Talavera pottery has gained international recognition and is a point of pride for Puebla. It is not only a beautiful decorative art but also a functional one, adding a touch of charm and sophistication to homes, restaurants, and public spaces.

7. The historic center is a UNESCO World Heritage Site

The United Nations Educational, Scientific and Cultural Organization (UNESCO) designates certain cities as World Heritage Sites to recognize their cultural and/or natural significance. Being a World Heritage Site brings numerous benefits. It signifies global recognition of a site’s cultural, historical, or natural importance. It fosters national and international cooperation in the conservation and preservation of the site.

Puebla’s historic center has received this title for its beautiful colonial architecture and historical significance.

The city’s government has been committed throughout centuries to preserving the architecture and “feel” of the area. There are cities in Mexico where it feels like you have been transported to colonial times and Puebla’s downtown is one of them. The preservation efforts are truly remarkable.

8. Your car might come from Puebla

Puebla is known for being an industrial powerhouse, especially when it comes to car manufacturing. It is home to the largest Volkswagen factory in the world. Other manufacturers like Audi also assemble their cars in the city.

The presence of all these car manufacturers, as well as other industries, has boosted Puebla’s economy, making the city the fourth largest in Mexico only after the three main cities in the country (Mexico City, Monterrey, and Guadalajara).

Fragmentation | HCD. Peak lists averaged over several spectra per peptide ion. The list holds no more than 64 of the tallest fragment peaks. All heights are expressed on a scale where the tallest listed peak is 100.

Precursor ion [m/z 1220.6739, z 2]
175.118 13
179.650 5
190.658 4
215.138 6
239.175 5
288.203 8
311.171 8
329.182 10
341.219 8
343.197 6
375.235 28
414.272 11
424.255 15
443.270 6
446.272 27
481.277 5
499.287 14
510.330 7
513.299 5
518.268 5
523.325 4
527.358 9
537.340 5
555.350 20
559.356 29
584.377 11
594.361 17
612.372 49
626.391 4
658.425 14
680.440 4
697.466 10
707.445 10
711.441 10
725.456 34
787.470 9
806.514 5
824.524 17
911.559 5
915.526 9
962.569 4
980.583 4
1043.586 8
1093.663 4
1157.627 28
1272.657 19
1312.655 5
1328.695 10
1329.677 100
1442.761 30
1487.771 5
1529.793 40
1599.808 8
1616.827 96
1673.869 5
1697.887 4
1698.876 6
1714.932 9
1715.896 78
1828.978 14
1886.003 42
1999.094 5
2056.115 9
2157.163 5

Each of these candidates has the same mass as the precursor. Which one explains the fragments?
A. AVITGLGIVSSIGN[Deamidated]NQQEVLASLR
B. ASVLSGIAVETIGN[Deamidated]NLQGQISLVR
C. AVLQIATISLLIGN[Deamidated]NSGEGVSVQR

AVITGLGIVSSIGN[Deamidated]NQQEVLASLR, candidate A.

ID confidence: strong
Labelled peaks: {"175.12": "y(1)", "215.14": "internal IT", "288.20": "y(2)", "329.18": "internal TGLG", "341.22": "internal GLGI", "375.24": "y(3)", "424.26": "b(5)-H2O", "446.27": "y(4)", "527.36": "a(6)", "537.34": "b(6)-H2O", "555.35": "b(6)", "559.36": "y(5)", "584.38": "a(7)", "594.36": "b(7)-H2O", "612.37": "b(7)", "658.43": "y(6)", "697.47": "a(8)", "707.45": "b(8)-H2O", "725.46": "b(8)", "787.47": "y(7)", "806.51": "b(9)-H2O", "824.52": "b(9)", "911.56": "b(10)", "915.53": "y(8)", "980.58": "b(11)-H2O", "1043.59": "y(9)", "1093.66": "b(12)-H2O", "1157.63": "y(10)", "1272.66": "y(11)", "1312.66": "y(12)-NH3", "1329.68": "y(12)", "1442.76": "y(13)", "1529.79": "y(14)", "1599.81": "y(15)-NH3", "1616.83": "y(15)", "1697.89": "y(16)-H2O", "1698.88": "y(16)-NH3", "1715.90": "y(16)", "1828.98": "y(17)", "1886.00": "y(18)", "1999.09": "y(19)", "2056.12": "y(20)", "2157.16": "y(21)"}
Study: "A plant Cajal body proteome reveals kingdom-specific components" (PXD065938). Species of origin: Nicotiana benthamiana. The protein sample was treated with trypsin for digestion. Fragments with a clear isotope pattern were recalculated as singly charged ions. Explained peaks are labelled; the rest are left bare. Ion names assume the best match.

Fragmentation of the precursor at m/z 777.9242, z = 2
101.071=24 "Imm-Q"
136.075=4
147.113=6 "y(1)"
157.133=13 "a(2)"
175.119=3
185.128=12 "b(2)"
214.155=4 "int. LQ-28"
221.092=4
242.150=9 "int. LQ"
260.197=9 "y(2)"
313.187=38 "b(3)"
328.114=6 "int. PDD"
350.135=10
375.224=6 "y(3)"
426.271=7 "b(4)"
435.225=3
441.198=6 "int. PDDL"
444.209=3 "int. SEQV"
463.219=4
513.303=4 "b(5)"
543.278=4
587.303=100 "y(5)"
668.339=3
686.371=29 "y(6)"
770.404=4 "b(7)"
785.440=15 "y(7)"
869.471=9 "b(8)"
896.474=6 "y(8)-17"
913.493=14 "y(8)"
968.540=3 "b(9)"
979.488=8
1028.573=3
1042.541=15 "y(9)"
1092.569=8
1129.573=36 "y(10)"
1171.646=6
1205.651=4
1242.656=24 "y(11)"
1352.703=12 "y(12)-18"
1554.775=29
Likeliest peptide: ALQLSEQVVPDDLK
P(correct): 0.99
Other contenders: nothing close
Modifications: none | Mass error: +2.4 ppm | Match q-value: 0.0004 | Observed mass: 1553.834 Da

9. Puebla has underground tunnels that you can visit

An extensive network of underground tunnels, known as Los Secretos de Puebla (The Secrets of Puebla), lies hidden beneath the city’s surface. Originally constructed for drainage purposes, these tunnels now offer a unique and intriguing experience for visitors.

Today, guided tours take visitors on a captivating journey through this underground labyrinth. As you venture through dimly lit passages, you’ll learn about the history and significance of these tunnels, marvel at their engineering feats, and uncover the secrets they hold.

10. The oldest park in the Americas

Puebla proudly claims the distinction of being home to the oldest public park in the Americas, Parque de los Sapos. This charming park holds a remarkable history, with its origins dating all the way back to 1592.

Parque de los Sapos has been a beloved gathering place for locals and visitors alike for centuries. Its name, meaning “Toads Park,” comes from the abundance of stone toad sculptures that adorn the park’s pathways and fountains, adding a whimsical touch to its atmosphere.

The park’s layout follows a traditional design, featuring elegant benches, walkways, and a central fountain that serves as a focal point for relaxation and socialization.